Citizens, care about your neighborhoods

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I was totally disappointed with the poor turnout of volunteers for the cleanup of the Lincoln Place area on Saturday. Four adults were at the meeting place for the start at 9 a.m. All four volunteers, who were well over 50 years of age, cared enough about a very large and populated location to be there. I am 61 years old and it was extremely hard for me to bend down to pick up trash for more than three hours.

I started to clean my street by myself until 10:15 when a nice lady and two teens showed up. The one teen was an exchange student from Sweden. I can only imagine what he thought about Pittsburgh after picking up beer bottles, trash and fast-food containers in a residential neighborhood. He told me in Sweden there is nothing like this happening because people take pride in neighborhoods and don’t litter to begin with.

There was, and is, way too much litter to expect volunteers to keep up with it. A nonchalant attitude seems to prevail in most communities nowadays about litterbugs. After all, if people cared about their neighborhoods, then there wouldn’t be garbage along the city streets to begin with.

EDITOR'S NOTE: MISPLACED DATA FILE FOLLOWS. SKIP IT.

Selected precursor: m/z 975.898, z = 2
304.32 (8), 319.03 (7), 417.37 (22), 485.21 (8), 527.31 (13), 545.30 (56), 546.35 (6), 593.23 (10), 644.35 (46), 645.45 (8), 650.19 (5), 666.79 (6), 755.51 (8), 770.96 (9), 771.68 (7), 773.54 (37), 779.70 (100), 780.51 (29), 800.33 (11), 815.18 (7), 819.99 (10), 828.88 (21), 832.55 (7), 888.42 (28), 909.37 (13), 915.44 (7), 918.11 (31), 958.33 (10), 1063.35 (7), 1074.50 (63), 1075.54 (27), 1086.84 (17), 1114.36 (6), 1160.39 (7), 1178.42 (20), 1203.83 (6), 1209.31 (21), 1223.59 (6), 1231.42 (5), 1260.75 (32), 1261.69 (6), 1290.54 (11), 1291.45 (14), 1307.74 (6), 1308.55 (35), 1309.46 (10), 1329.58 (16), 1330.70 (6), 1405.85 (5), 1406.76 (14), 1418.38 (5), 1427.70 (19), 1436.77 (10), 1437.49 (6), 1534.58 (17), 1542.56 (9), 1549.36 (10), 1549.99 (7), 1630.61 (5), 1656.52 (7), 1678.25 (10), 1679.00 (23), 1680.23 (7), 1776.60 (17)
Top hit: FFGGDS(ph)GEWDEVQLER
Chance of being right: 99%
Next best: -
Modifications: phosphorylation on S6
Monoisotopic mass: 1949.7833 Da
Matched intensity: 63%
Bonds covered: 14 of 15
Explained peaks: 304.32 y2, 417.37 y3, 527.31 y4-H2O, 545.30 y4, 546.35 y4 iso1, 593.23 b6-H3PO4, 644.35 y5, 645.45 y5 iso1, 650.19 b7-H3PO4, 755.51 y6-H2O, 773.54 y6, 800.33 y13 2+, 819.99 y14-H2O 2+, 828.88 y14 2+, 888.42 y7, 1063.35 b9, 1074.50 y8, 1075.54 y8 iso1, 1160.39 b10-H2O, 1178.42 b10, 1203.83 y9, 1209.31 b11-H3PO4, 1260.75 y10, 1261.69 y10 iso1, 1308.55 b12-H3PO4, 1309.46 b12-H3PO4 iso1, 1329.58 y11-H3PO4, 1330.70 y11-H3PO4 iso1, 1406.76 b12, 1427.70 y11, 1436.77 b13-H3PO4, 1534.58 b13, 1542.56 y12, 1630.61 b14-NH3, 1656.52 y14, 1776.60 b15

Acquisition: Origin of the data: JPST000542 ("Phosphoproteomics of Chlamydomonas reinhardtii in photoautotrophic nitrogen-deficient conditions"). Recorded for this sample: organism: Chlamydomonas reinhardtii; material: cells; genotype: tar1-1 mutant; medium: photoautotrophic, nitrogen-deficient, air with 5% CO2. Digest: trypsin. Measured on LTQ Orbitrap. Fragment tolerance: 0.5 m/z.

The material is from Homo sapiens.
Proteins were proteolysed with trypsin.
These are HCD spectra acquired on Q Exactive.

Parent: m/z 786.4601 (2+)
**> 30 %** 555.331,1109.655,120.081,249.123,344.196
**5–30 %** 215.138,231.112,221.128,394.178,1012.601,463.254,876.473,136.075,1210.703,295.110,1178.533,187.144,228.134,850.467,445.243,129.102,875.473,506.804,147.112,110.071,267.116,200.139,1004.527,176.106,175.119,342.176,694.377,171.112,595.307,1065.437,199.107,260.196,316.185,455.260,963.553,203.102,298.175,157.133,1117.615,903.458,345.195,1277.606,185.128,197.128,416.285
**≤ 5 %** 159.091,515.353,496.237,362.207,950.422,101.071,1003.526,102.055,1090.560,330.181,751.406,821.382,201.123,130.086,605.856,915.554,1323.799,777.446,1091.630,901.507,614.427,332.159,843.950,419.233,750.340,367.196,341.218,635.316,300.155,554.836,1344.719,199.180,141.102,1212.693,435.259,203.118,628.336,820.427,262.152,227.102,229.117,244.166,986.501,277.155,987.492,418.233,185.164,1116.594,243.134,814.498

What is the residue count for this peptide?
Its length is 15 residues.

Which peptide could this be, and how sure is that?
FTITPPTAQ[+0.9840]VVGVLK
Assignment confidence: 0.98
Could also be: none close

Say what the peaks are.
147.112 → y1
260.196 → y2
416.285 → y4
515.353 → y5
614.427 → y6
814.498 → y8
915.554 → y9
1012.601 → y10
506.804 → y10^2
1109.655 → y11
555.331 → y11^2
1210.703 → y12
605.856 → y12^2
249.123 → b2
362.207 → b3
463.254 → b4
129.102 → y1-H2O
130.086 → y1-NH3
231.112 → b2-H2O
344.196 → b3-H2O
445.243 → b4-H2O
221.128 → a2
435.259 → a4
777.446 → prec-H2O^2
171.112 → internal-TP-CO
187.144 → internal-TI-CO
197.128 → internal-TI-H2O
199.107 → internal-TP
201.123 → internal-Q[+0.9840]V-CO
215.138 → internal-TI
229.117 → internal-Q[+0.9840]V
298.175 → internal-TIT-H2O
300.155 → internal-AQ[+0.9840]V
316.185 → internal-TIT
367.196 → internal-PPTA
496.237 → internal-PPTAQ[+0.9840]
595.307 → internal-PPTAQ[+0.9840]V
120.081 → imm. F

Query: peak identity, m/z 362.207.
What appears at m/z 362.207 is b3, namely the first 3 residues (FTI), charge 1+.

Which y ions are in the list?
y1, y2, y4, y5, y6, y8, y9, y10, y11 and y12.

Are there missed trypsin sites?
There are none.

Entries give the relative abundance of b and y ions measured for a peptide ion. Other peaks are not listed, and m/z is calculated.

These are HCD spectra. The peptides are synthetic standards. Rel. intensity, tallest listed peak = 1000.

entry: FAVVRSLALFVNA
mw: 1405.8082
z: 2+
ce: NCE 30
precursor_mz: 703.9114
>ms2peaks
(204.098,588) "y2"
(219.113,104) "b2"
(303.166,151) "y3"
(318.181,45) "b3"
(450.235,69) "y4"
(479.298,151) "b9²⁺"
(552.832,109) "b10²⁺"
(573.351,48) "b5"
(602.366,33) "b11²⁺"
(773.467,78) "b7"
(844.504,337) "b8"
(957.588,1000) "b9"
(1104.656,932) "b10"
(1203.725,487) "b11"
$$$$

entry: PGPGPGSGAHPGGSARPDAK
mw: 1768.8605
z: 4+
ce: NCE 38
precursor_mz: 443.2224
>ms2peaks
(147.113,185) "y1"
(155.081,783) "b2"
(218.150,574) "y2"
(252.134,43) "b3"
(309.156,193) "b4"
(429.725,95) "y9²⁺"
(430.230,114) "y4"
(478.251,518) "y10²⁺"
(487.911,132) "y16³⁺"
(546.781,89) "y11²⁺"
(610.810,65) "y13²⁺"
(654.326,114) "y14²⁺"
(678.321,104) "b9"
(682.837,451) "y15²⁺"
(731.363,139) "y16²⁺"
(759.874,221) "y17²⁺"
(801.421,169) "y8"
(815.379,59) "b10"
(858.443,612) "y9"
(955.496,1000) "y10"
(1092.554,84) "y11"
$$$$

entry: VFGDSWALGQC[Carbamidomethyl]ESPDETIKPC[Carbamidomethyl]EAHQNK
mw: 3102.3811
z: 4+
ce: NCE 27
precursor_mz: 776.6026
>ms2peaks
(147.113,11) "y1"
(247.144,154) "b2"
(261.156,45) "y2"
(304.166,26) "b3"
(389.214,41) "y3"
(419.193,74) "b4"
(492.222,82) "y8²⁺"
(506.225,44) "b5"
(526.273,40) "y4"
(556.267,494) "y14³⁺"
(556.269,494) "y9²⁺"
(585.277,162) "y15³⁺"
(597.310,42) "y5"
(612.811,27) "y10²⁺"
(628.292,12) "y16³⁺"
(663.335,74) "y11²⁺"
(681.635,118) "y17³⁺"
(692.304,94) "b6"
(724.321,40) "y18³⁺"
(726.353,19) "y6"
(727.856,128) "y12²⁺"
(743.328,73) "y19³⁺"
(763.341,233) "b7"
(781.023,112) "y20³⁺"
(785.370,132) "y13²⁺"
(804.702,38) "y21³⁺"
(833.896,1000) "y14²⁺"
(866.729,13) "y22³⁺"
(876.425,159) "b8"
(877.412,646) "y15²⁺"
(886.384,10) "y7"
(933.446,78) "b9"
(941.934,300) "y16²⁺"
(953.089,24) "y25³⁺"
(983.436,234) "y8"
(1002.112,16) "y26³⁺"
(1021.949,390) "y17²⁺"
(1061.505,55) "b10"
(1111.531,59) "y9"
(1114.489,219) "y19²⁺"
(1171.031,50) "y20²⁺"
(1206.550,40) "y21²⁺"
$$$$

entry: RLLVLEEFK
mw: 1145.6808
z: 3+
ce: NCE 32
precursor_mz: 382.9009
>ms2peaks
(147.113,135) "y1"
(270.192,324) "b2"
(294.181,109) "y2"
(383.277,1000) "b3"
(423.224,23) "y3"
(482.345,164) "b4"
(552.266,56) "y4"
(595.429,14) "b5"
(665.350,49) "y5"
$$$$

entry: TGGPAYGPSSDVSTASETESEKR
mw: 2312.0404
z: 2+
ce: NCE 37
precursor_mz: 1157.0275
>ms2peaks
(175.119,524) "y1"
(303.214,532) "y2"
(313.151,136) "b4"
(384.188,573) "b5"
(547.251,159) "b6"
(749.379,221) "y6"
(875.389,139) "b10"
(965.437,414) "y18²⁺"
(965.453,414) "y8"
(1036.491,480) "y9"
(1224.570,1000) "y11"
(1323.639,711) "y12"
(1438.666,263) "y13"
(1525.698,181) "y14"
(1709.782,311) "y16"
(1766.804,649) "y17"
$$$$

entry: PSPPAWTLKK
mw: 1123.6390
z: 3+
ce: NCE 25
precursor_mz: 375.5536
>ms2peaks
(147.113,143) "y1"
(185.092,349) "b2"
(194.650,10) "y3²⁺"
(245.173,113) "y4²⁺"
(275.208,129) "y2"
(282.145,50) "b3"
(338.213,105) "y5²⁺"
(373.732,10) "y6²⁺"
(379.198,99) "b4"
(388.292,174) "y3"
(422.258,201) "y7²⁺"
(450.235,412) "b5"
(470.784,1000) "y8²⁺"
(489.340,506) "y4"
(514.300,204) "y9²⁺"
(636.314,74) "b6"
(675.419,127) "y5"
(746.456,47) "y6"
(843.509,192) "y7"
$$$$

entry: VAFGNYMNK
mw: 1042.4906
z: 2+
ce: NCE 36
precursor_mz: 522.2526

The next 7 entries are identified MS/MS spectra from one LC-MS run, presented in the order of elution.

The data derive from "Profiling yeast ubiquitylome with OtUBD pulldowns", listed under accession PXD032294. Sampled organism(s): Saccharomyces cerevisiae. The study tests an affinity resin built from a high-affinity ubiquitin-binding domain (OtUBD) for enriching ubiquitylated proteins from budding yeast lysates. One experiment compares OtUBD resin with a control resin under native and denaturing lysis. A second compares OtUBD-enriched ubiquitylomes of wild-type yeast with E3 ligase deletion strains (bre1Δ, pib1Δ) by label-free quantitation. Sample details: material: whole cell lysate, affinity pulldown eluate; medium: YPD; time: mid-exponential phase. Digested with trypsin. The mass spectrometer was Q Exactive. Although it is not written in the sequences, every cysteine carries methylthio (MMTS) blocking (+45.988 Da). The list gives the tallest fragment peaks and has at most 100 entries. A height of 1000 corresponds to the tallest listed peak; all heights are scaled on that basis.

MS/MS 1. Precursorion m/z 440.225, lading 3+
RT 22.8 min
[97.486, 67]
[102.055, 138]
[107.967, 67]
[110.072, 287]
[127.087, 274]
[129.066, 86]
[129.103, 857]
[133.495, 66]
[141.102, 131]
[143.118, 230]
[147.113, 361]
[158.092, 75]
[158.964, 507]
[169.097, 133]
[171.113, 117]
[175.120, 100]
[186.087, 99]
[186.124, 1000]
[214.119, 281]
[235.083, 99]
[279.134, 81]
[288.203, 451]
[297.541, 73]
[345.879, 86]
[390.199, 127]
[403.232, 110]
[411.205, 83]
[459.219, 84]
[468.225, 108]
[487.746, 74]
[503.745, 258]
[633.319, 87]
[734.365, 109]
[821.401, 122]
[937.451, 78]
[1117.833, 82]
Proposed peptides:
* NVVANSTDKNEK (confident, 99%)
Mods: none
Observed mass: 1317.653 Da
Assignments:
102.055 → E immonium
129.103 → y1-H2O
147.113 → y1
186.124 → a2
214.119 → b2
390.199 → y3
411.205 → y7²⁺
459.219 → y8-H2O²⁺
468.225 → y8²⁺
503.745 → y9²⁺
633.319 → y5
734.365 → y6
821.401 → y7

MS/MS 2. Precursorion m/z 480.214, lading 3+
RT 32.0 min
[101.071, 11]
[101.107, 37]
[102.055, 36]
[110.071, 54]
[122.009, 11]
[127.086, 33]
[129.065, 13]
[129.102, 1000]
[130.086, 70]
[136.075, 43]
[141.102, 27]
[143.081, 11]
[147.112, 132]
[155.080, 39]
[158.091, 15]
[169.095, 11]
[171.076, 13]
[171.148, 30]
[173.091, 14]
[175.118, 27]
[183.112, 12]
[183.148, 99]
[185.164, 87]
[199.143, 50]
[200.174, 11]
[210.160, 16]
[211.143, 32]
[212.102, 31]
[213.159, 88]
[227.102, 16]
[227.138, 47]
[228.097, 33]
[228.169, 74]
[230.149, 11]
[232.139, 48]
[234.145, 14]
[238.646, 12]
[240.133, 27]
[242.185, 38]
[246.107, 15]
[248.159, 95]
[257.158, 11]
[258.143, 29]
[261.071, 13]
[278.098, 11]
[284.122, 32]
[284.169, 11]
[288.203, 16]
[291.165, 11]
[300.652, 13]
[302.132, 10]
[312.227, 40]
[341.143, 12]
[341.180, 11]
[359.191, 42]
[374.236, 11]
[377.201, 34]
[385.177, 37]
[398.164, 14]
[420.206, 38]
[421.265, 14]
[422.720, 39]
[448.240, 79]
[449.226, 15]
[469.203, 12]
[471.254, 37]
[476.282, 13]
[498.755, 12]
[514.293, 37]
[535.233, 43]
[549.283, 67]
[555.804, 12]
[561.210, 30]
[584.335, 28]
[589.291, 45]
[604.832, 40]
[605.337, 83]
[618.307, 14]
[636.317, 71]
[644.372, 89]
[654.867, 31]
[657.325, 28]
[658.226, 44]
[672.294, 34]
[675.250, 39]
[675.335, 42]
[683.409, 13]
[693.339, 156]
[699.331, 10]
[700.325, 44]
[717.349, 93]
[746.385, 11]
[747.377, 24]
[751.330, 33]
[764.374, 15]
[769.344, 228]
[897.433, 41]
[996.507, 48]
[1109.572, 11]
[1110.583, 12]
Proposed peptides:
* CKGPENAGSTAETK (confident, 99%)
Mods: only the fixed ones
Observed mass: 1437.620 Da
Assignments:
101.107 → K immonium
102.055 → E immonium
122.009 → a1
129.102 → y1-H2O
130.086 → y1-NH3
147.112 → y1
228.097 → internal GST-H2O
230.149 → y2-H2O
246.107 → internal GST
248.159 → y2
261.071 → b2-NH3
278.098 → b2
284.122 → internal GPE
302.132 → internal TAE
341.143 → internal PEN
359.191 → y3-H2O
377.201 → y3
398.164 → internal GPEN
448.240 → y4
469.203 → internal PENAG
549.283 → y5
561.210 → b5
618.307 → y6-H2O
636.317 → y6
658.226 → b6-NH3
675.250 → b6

In the future, people who have “community service” to serve or some prisoners should have this duty, as they do in many U.S. cities. The reality is that communities ask for volunteers to do a huge, never-ending task, when the problem is a nonchalant attitude that someone else will clean up the messes.

Oh, I went by the street I cleaned on Saturday only to see more trash dumped within 12 hours of the cleanup. My hard work seemed to be in vain.


Lincoln Place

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